Why Flight Shaming Makes Flying Business Class Even More Delectable

Forbidden fruit.

Why Flight Shaming Makes Flying Business Class Even More Delectable

Pointy End flyer @justinrosslee appears unlikely to join the 'flight shaming' movement any time soon...

Mark Twain once said, “Broad, wholesome, charitable views of men and things cannot be acquired by vegetating in one little corner of the earth all one’s lifetime.”

Greta Thornburg, on the other hand, one of the 21st century’s most iconic climate change activists, is encouraging people to stop travelling altogether, unless you can do so via “carbon neutral” means.

Her refusal to board a plane is catching on, with The Age reporting last week that there is now a subsection of society who say they’ll “never fly again.”

“A global backlash against air travel has emerged over the past year, particularly in Europe, where flygskam – Swedish for ‘flight shame’ – has taken hold.”

On the other side of the spectrum are the world’s business class bloggers; proud international citizens who gallivant the globe in extreme ergonomic comfort, creating double the carbon footprint of economy passengers (per trip), sometimes on ‘status runs‘ booked with the sole purpose of earning status credits rather than to see a new place.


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Airplane mode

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At first glance, it appears obvious who’s right. After all: what could be more honourable than limiting your own horizons for the sake of your grandkids? And what could be more selfish than jet setting in style?

However, speaking to pointy end travel bloggers like Immanuel Debeer (status credit guru and owner of Flight Hacks), as well as doing a little research of our own, D’Marge has found flight shaming is a supremely ineffective way of discouraging business class travellers from flying.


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How? Well, there’s more to warrant hedonism than the glib “better a few generations ‘live it up’ than a hundred generations eek out a miserly existence” attitude. In fact, if Prometheans like Immanuel Debeer are to be believed, travelling only as far as an eBay rowboat will take you is just as ridiculous as sitting in a business class seat drinking Moet as the world burns.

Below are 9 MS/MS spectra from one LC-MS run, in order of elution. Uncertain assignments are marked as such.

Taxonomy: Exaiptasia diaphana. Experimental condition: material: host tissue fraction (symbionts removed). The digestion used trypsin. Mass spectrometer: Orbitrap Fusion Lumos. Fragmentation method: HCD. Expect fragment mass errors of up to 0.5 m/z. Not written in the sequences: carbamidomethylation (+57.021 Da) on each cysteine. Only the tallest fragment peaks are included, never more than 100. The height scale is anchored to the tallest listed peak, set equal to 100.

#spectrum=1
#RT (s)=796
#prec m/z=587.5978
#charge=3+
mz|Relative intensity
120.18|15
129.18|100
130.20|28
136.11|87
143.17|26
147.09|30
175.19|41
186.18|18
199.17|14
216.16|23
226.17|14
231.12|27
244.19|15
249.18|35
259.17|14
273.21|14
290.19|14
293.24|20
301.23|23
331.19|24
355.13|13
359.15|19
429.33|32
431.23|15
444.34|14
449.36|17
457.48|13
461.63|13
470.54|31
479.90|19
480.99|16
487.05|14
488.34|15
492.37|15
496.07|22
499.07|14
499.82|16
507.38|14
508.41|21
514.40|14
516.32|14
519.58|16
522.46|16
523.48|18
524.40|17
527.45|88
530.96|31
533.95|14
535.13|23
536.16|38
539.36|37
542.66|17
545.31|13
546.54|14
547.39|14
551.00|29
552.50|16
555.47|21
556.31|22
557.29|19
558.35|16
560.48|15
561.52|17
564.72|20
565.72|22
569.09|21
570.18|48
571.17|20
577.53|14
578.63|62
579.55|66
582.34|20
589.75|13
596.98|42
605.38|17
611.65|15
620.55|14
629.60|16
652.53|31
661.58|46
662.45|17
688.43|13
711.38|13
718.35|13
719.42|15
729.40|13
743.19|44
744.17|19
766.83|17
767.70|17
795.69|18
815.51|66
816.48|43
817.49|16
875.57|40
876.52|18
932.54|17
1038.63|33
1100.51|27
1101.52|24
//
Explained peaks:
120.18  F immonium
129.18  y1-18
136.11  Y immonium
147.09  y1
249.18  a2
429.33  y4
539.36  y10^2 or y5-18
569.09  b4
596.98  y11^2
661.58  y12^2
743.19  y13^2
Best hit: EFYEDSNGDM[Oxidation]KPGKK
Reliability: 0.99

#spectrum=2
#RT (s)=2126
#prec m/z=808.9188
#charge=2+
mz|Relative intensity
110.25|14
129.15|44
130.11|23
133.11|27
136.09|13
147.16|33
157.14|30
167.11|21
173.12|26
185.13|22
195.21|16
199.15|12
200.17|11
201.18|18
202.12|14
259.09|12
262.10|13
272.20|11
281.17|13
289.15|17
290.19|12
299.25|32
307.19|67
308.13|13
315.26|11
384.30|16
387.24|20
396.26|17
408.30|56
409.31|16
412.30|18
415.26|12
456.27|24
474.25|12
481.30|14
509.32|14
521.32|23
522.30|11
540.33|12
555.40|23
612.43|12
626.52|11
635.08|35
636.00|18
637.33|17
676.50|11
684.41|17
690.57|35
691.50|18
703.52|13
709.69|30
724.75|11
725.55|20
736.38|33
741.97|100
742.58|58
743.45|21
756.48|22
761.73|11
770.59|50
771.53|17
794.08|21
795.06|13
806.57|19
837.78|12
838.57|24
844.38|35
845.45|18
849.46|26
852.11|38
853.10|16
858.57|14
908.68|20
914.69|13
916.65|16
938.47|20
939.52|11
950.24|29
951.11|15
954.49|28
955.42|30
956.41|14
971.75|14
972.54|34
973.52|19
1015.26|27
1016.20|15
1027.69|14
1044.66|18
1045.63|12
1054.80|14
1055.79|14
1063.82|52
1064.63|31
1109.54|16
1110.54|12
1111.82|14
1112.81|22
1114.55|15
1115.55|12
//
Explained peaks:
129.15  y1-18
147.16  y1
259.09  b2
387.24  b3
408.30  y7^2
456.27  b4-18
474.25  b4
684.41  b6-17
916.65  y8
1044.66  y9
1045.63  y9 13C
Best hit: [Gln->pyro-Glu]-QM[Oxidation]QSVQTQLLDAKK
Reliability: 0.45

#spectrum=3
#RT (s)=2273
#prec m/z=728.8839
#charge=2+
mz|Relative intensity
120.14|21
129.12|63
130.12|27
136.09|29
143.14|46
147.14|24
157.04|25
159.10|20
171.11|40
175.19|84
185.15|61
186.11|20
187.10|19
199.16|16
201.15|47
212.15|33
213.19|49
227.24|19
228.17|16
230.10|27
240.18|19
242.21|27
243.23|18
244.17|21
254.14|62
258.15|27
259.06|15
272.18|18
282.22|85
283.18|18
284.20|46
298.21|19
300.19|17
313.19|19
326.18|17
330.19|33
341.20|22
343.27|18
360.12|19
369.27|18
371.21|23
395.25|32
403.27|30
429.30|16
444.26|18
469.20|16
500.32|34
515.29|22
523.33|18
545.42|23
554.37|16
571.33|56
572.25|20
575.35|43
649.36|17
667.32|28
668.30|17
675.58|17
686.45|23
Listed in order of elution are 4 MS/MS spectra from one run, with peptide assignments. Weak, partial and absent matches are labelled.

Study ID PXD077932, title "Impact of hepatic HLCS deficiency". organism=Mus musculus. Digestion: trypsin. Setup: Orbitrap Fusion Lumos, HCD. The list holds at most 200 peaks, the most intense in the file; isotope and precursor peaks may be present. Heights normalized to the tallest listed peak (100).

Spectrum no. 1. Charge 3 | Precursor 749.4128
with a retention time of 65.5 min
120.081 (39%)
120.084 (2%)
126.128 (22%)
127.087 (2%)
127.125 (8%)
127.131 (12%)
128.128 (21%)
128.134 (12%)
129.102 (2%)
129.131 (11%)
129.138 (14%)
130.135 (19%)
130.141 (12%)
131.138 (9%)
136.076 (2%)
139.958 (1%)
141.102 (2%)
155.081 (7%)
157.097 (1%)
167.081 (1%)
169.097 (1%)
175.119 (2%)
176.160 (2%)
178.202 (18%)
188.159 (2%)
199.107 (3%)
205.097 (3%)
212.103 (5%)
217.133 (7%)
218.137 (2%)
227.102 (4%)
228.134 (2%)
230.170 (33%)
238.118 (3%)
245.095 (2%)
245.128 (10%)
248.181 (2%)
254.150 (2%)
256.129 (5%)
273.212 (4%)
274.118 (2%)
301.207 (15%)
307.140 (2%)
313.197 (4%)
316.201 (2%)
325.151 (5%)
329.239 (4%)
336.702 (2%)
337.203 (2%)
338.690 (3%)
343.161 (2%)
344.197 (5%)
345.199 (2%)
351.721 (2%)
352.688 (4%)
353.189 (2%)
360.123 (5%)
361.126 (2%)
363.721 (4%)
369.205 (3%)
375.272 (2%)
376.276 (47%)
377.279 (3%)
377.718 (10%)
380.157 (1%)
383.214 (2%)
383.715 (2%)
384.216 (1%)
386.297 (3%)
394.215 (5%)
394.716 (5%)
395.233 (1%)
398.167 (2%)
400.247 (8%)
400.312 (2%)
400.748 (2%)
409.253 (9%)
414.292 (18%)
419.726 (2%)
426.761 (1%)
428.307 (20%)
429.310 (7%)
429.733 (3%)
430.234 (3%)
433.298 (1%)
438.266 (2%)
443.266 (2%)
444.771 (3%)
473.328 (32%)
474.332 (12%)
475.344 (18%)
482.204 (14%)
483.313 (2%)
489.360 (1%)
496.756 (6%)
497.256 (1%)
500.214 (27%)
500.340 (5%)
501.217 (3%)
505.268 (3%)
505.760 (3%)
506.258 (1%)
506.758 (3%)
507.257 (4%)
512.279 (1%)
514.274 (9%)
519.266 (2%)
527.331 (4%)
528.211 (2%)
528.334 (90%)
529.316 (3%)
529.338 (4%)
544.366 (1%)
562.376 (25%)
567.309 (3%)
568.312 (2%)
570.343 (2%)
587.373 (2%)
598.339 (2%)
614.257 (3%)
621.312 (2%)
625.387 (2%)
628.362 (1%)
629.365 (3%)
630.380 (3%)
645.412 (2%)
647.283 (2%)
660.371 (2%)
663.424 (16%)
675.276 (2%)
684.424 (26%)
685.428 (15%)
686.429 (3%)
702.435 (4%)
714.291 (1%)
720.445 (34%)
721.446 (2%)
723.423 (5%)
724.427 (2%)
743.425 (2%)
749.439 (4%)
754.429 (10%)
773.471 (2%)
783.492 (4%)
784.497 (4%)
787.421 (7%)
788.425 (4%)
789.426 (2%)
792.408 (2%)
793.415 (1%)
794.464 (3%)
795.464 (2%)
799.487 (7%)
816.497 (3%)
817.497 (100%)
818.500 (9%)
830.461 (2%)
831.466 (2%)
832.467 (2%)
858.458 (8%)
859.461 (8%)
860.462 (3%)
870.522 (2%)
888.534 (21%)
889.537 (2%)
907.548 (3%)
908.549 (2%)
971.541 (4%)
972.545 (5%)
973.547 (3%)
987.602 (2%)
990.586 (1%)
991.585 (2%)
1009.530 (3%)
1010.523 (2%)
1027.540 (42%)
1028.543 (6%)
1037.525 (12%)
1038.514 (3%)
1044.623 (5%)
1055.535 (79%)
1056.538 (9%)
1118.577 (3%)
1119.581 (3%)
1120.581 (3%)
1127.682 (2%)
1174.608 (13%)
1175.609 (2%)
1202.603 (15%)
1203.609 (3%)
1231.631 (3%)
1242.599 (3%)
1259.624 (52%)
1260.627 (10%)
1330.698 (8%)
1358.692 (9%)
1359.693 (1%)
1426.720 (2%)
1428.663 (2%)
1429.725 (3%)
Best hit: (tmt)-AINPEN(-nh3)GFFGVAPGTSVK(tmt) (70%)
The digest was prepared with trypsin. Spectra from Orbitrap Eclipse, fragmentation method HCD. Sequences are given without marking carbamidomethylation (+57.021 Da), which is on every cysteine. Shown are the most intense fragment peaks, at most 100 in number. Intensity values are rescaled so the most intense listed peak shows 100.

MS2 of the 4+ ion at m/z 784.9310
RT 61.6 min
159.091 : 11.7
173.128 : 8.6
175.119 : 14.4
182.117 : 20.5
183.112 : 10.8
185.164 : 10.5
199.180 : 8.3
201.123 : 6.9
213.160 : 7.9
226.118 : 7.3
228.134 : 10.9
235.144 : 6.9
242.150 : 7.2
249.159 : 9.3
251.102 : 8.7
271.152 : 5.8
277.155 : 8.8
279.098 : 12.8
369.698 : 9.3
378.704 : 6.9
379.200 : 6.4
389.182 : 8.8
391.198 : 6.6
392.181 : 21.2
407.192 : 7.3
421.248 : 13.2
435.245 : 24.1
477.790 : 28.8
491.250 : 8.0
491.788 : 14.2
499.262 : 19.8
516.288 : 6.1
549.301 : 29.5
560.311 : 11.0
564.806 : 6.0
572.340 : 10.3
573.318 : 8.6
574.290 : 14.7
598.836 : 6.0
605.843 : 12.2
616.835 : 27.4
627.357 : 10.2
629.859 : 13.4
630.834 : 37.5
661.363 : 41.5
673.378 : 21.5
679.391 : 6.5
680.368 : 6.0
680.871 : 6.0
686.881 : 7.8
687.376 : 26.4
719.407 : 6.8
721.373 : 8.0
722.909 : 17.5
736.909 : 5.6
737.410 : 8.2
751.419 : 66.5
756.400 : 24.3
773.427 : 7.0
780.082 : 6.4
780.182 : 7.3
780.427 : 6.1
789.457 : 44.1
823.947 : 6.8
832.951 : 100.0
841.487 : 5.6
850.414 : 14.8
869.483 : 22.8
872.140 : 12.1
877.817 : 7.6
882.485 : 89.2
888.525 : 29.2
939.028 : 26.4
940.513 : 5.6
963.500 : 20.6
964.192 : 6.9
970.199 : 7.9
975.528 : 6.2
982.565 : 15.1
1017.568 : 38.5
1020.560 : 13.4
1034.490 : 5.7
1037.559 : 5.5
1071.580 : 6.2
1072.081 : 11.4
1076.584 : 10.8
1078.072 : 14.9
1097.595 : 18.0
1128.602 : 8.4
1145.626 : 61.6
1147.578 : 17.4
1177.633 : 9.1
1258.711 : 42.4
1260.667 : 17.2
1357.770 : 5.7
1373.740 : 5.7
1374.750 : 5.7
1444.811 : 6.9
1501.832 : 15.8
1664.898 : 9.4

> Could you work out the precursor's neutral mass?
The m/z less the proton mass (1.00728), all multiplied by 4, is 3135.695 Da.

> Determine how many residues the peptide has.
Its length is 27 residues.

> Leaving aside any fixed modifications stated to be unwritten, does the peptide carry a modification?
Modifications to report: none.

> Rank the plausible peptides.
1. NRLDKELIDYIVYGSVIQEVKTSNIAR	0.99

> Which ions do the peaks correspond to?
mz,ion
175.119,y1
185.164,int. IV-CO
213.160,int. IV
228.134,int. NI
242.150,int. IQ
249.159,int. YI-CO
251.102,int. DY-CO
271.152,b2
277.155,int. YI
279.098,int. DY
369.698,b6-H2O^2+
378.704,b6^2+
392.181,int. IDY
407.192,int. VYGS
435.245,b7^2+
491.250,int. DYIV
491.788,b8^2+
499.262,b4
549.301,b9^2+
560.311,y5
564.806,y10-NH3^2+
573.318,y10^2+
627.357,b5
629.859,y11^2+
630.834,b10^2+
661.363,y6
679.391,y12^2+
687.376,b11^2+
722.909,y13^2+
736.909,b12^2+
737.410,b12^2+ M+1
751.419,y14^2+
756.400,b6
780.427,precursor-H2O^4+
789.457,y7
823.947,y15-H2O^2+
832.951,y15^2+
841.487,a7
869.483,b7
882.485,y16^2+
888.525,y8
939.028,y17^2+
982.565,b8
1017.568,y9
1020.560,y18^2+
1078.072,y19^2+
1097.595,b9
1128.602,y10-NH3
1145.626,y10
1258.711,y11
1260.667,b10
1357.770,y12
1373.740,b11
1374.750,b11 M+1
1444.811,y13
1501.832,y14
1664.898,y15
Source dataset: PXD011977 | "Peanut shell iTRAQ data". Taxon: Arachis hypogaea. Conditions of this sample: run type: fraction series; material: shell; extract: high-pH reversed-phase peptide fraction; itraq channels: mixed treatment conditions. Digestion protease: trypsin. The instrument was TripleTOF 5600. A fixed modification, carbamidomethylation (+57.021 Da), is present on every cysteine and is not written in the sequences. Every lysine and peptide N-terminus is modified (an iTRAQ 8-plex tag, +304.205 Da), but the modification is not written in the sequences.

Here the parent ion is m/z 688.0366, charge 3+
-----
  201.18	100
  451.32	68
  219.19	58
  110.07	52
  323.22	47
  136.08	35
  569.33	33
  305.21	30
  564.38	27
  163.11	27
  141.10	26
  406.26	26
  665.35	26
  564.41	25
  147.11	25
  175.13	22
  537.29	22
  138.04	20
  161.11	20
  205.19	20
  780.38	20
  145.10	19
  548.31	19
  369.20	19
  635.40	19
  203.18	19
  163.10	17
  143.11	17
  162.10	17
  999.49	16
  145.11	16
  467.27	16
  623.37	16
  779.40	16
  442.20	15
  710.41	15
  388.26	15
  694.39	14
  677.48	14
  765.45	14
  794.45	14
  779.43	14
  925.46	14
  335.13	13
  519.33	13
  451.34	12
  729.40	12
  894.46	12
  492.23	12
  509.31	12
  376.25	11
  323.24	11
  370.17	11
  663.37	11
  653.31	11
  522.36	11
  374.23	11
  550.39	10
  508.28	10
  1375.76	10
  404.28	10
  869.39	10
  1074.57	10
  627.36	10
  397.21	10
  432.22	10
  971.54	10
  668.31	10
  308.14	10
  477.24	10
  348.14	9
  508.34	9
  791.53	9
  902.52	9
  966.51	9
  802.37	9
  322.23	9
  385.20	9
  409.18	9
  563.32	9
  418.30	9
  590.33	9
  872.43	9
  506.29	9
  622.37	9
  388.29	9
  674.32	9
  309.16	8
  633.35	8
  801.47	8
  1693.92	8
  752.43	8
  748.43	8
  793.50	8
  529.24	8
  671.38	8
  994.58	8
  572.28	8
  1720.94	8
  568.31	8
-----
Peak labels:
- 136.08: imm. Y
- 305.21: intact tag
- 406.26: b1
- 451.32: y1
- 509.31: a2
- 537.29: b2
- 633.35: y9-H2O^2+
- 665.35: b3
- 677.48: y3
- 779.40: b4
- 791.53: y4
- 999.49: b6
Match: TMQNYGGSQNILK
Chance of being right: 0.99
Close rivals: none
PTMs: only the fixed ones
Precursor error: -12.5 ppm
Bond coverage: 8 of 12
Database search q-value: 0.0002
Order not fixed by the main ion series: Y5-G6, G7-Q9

As Immanuel puts it: “Flight shamers only really shame themselves. I don’t know any normal person who’s ashamed of flying. There are a lot of other things you can do to minimise pollution and carbon emissions. Aviation is only a tiny part of this (pollution/emissions), but without it the world would grind to a halt.”

“If you think flight shaming is a solution you should also be shaming people who have kids,” Immanuel adds. “And we all know that’s just nuts.”

“The only way forward is innovation and who’s driving that? Certainly not the flight shaming hippies. So am I ashamed to fly business/first class? No: I enjoy it just as much.”

Of course, the environmentalists will argue that sustainable energy is a huge area of innovation too. But focussing on a narrow subset of energy generation, flight lovers argue, will inevitably stultify progress.

While D’Marge has no authority to say how moving backwards before we go forwards will turn out, what we are certain about is that flight shaming is a terrible way to discourage people from flying business class.

Why? Because, much like wearing a Gucci tee, the attraction of business class, as the Australian Financial Review admits, is the ~illicit~ feel. And when it comes to luxury goods and experiences, exclusivity is a holy grail, not a dirty word.

So ‘shaming’ business class passengers for drinking the forbidden fruits of 40,000ft, for most of the demographic, is only going to make it taste that much better.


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Favorite travel hack: Drinking your ticket price in champagne.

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Not to mention: while it is true that aviation will double or possibly triple by 2050, at the moment flying only contributes about 2 per cent of the world’s carbon emissions, according to the International Civil Aviation Organisation (ICAO), something prolific business class passengers are quick to point out.

In Australia, for instance, overall emissions from aviation (both domestic and international) represented 3.8 per cent of Australia’s total in 2017. As The Age reports, “while that’s a significant number, it comes in well behind our biggest polluters – electricity and heat production (32 per cent of the total), road transport (14 per cent), and methane produced by farm animals (8.7 per cent).”

Of course, while burning the candle at both ends gives a lovely light, if we want our great-great-grandkids to be able to feels its warmth too, we ought to start reconsidering a few habits. But if you want to convince people to get on (or, in this case, off) board with this, shame is not a smart strategy.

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